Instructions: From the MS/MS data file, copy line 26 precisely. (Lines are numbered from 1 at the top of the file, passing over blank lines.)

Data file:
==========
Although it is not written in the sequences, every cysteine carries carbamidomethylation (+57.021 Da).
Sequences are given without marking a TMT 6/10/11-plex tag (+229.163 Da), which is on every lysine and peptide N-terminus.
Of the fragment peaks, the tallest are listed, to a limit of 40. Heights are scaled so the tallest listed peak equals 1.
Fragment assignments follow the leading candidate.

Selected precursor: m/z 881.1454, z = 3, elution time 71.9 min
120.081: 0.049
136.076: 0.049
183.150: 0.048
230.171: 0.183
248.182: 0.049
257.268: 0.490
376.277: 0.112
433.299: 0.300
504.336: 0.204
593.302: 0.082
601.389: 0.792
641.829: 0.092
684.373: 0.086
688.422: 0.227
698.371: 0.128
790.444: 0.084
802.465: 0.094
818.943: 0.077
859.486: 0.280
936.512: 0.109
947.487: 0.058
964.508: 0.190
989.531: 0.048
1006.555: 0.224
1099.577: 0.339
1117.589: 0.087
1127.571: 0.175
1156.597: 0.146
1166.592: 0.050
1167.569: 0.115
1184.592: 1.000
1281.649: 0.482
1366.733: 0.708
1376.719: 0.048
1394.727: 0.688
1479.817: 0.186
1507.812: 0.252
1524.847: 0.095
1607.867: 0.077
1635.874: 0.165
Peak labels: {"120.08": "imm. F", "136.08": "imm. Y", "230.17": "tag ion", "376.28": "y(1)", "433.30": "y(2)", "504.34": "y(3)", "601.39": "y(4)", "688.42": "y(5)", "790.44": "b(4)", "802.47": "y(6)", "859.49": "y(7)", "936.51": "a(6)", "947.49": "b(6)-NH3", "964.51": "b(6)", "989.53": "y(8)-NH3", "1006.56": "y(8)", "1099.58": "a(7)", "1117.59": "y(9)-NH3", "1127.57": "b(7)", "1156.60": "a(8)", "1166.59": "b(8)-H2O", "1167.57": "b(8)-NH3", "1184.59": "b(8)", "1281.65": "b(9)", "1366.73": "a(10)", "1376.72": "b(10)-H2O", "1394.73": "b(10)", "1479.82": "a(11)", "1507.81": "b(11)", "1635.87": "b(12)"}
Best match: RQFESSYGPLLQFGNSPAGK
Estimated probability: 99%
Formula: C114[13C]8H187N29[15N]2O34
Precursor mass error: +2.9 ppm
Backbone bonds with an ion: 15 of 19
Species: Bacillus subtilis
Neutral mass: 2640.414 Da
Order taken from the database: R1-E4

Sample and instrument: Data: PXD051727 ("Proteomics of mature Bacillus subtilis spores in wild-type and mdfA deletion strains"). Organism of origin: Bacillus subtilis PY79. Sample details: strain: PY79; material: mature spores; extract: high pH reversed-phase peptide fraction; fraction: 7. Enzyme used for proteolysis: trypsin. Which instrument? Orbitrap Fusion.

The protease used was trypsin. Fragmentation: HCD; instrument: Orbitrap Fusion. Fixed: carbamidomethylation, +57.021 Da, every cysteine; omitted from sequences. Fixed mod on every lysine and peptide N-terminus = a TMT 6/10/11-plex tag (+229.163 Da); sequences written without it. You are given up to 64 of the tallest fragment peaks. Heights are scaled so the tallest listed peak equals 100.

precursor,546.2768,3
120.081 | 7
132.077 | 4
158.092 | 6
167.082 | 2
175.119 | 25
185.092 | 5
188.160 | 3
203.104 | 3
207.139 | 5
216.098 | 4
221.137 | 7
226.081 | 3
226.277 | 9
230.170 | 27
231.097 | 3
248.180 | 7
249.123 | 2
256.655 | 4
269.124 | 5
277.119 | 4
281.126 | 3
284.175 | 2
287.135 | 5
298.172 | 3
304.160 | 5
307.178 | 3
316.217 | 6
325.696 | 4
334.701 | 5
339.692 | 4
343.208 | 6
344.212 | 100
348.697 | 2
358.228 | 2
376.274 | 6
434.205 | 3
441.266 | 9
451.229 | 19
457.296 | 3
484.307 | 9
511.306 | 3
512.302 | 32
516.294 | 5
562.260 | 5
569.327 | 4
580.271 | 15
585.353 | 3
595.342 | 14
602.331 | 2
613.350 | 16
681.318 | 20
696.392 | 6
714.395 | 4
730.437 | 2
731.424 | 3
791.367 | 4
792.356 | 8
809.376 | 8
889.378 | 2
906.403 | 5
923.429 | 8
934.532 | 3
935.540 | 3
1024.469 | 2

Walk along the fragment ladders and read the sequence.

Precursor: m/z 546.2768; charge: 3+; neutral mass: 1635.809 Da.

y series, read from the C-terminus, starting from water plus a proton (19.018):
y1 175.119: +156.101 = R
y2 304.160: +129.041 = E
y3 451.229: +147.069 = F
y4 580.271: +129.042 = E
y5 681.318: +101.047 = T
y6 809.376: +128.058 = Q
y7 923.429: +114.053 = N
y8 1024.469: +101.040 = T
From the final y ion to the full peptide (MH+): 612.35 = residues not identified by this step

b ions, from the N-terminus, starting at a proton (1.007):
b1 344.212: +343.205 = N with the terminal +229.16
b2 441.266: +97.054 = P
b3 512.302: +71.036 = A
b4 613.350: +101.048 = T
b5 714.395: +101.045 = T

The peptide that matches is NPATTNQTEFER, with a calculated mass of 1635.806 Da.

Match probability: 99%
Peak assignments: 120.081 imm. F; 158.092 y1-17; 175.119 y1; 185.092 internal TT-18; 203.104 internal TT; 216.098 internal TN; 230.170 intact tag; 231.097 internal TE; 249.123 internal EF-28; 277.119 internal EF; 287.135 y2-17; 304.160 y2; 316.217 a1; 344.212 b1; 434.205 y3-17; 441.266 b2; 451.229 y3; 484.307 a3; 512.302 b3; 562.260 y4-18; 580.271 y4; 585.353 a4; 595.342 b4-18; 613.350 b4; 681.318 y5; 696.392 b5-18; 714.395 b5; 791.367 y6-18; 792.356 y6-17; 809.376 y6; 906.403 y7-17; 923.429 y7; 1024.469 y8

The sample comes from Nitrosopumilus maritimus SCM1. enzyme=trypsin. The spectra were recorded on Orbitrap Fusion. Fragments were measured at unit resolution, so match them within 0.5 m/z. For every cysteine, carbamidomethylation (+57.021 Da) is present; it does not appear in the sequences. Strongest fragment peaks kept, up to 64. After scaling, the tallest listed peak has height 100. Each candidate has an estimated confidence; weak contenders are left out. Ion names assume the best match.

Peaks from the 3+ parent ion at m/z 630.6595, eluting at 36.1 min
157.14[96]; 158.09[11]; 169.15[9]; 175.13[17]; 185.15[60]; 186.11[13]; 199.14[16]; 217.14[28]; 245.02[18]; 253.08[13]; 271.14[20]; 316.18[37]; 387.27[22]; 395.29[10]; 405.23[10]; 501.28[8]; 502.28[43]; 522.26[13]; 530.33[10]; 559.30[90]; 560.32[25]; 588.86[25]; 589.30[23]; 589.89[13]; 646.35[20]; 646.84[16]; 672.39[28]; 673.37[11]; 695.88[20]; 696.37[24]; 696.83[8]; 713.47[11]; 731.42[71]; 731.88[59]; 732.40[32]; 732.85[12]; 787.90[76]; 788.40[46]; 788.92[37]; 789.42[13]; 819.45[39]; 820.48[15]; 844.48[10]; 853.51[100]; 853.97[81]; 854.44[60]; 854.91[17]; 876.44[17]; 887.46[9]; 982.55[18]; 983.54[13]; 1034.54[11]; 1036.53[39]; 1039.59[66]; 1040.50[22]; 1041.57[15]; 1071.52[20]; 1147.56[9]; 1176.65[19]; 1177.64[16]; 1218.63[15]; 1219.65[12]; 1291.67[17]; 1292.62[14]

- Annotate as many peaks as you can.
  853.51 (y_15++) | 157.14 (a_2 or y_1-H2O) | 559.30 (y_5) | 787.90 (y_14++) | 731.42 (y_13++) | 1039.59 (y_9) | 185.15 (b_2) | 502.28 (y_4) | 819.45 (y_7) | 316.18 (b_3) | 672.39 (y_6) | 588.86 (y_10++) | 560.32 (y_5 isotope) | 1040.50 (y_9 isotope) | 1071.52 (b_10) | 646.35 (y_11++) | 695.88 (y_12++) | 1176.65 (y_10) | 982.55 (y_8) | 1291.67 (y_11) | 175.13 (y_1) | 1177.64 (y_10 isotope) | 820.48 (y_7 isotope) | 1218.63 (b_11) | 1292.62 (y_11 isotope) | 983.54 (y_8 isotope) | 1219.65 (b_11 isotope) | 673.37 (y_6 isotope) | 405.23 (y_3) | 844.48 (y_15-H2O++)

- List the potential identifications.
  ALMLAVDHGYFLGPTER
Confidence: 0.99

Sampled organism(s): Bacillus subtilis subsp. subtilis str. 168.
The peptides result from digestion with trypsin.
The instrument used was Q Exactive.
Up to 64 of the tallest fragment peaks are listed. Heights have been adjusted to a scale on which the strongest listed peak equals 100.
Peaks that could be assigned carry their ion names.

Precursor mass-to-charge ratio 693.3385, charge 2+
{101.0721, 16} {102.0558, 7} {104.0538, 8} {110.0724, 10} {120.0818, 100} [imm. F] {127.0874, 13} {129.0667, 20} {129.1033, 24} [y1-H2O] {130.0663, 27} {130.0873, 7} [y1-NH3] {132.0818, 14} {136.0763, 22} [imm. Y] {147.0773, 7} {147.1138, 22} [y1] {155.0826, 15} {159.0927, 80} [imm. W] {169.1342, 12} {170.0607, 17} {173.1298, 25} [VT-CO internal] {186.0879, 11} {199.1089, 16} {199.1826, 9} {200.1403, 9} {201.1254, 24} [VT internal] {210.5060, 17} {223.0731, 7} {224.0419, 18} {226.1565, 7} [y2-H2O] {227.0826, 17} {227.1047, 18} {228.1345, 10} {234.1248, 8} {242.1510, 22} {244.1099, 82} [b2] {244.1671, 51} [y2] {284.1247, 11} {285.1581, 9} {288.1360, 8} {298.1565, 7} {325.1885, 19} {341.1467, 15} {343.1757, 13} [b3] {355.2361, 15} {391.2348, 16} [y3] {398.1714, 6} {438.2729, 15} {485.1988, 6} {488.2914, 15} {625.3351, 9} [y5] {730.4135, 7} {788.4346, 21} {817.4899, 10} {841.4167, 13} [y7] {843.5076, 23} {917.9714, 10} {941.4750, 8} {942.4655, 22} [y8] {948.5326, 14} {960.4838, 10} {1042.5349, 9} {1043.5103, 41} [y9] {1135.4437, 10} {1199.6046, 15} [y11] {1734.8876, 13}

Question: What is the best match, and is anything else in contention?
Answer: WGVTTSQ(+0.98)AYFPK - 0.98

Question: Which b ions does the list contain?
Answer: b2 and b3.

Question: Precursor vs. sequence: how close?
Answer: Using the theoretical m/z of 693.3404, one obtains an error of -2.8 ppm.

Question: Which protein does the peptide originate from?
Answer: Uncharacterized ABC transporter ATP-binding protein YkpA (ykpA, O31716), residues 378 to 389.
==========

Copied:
947.487: 0.058